Why have higher education’s female leaders had to wait so long for equal pay?

The higher education sector’s gender pay gap stands at 14.8 per cent, three percentage points higher than the UK as a whole. Janet Jones asks why and what we can do about it

Janet Jones's avatar
21 Feb 2024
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The figures are stark. Women make up 54 per cent of the higher education workforce and occupy 45 per cent of academic jobs. Only 28 per cent of academic leaders are women – even fewer than the 31 per cent of female executive leaders in the UK’s private sector.

The proportion of male staff on senior higher education contracts is nearly three times higher than for female staff. Of vice-chancellors, 83 per cent identify as male. This is a loss to our sector, which stands to benefit enormously from a broader range of skills and perspectives. 


I would have predicted that universities would fare better than the private sector. Higher education is known to be family-friendly, with its generous holidays, maternity leave and flexible work patterns. Yet the Fawcett Society calculated the 2022 UK mean gender pay gap at 11.3 per cent, while figures from Advance HE show the 2021 mean gender pay gap in our HE sector was 14.8 per cent.

My current institution, the University of Westminster, bucks this trend with a 7.2 per cent mean pay differential, which is encouraging. But why are we so careless as a sector? Can we not double down on gender equality to ensure female leaders aren’t ignored and under-promoted? We must all do better to narrow the gap.

Dismantle hierarchical structures

I left the BBC for academia after 16 years as a journalist and programme maker. I was attracted to academic work for many reasons. One was leaving behind a top-down, male-dominated media business for a change in power relations.

Ostensibly, higher education is run on democratic lines. But there is a paradox here. After working for a few higher education institutions, I’ve found that universities can be quite hierarchical, exhibiting an uneasy relationship to distributed leadership. I dislike overgeneralisations, but women tend to flourish in open spaces that have a genuine commitment to organisational democracy. Is that why senior female leaders have had to wait so long for their equal pay day?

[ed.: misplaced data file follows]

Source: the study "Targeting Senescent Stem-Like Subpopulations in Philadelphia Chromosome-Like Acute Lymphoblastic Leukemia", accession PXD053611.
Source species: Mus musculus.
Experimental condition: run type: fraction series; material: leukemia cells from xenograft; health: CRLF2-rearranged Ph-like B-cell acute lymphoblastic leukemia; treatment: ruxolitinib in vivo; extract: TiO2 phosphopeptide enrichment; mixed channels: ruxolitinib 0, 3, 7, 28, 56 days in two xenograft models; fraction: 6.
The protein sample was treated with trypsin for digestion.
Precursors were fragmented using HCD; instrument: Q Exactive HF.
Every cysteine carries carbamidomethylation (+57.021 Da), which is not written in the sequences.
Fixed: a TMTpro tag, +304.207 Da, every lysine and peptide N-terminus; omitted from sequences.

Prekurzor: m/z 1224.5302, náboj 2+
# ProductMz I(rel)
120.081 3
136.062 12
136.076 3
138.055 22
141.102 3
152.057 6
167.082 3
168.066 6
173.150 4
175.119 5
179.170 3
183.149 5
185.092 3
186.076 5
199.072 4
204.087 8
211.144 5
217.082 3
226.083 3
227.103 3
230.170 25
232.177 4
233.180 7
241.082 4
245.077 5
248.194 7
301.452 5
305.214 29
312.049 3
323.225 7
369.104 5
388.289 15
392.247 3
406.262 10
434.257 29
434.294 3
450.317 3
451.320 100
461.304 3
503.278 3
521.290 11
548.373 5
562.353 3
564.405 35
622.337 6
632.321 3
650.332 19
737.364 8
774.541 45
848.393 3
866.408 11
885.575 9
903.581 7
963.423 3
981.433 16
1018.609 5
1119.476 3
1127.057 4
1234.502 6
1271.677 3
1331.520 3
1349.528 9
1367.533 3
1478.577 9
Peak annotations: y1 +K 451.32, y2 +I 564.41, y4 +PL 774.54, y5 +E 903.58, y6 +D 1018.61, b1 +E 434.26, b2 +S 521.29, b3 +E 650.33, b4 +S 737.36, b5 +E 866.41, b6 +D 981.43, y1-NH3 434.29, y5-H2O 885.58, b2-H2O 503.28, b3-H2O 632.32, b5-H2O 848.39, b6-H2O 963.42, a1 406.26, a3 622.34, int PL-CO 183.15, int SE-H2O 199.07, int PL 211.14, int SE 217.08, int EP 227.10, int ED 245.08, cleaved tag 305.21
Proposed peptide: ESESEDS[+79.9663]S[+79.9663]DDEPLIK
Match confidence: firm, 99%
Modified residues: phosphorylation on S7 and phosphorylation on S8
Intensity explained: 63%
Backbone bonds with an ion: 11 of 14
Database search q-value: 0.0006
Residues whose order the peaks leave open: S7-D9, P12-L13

Leaders who flex agency and power, dominance and assertiveness are more successful in running hierarchical institutions, according to research. These attributes are often associated with male leadership styles. So is higher education’s pay gap down to our organisational cultures?

Close the gender gap in skills

Female leaders are reported to be good at sense-making, exploring root causes of issues while developing a deeper understanding of the organisation’s purpose and potential challenges. But does this come across at the interview? Do panels prefer confidence to self-awareness – do they favour candidates with the ability to adopt quick actions and decisiveness and own the outputs of other’s labour? Research shows that women are more likely to share credit and praise others. Is this form of modesty our undoing, or a strength? I would say it’s a strength.

We could improve our performance as a sector by promoting leaders, of all genders, who can build high-performing teams underpinned by support, trust and collaboration – critical skills for leading through crisis successfully. Recent published research showed that women were rated more highly than men in navigating Covid, where these skills were essential. They also found that women published significantly less than their male counterparts through the pandemic, with kitchen offices and home-schooling taking precedence. Overall, women tend to be time-poor and must do more with less. For us, there’s no time to play around.

Build a network

There’s plenty of evidence that women are good at leading large, complex civic institutions, where communicating powerfully and prolifically are central to the leadership style. I’m certainly not comfortable with the standard deficit model, suggesting women have in-built incompetencies such as: a lack of confidence or ambition; poor skills for self-promotion; a tendency to opt out of applying for jobs; limited external career capital; mobility resistance; couching their discourse in “just” and “oh it’s nothing”.

I question this characterisation, but it might explain why gendered strengths may be offset by other factors. To address this, informal and formal mentoring systems that build confidence are essential for women across all workplaces, especially higher education. We definitely need allies and mutual support networks.

I recognise this short personal view is an oversimplification, but generative leadership defined by a high level of reflexivity, learning and discerning – and less dominated by facts, figures and reports with overly bureaucratic and hierarchical leadership – is often a more comfortable place for female leaders to occupy. We need many styles of leadership around the boardroom table. But I believe a healthy organisational culture is one that balances its workforce across the genders, valuing female-centred approaches and creating an environment and culture where women can thrive.

Janet Jones is pro vice-chancellor and head of the College of Design, Creative and Digital Industries at the University of Westminster.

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See our International Women’s Day spotlight for more advice and resources from women leaders in higher education.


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